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Expert Q & A

How do you convince your employer to support continuing education?

You might be lucky enough to work for a company that offers flextime, tuition reimbursement, and other benefits to employees who want to continue their education. Before you can receive these benefits, however, you’ll probably need to justify why the company should invest in your education.

Ann Drapeau
Chief People Officer
VistaPrint Inc.

Q: How can I increase the odds of getting my employer to support my continuing education?

Whether you’re seeking flextime or tuition reimbursement, you first need to ask yourself how the additional formal education will enhance your performance at work. Even more important, you need to think about how the educational experience will be more valuable in the end than the work time you’ll sacrifice while going to school. If you can verbalize that and provide specific examples of how the degree or certification will enhance your contributions to the company, you’ll make a convincing case.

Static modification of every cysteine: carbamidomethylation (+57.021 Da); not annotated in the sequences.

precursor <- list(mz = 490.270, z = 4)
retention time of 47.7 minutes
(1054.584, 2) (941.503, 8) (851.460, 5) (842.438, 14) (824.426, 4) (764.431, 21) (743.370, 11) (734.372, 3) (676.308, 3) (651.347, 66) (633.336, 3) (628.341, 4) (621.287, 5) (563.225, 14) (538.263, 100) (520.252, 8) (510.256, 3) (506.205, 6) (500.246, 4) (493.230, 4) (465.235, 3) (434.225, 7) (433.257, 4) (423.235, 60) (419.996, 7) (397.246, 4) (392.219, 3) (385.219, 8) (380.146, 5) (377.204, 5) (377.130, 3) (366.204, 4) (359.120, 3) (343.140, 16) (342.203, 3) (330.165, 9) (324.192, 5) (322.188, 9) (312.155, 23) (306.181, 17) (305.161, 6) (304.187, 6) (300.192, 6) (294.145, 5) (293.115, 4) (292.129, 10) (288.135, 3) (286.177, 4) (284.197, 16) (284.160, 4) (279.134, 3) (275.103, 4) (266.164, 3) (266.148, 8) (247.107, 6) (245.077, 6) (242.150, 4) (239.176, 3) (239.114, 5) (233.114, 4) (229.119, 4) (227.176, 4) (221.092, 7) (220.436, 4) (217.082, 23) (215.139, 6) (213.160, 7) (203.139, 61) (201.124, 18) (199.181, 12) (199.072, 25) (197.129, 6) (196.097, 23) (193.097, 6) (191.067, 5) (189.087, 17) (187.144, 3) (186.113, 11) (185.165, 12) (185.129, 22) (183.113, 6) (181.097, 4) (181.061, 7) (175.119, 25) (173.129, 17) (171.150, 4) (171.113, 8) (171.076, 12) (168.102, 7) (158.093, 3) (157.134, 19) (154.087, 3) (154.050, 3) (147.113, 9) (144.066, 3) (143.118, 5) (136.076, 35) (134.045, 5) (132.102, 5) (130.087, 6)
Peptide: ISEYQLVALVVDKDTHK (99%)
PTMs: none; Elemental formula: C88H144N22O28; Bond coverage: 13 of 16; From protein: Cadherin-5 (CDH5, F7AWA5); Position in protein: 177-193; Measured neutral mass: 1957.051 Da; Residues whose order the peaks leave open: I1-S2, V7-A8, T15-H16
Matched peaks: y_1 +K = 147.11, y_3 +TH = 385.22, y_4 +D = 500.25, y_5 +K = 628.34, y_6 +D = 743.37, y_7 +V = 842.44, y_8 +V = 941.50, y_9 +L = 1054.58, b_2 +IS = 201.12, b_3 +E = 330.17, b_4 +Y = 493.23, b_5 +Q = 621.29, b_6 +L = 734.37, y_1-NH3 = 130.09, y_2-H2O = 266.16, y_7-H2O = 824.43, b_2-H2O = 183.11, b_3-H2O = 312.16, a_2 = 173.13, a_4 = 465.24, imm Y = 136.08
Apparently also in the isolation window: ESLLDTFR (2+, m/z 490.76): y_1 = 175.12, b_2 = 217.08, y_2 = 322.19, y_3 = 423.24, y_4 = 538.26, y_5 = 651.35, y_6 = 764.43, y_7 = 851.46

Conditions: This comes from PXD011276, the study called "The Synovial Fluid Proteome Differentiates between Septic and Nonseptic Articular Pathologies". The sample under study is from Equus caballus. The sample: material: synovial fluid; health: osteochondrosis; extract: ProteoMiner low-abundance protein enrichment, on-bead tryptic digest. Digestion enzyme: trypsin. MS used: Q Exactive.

Also, come to the table with solutions. Putting an employee on flextime often requires some delegation of duties to other employees. Ease your boss’s burden by helping him or her come up with ways to keep the productivity flowing in your absence. 

Lastly, once you’ve been cleared for class time, be up front with your colleagues about your new time constraints. Doing so enables them to work around your schedule, and it minimizes the chances for unpleasant surprises down the road. Also, remember that everyone has commitments outside of work, whether it’s school, family, or other personal interests. So ask your colleagues about their time constraints, too. This will show that you’re willing to work as a team, and everyone will understand where each other’s boundaries lie.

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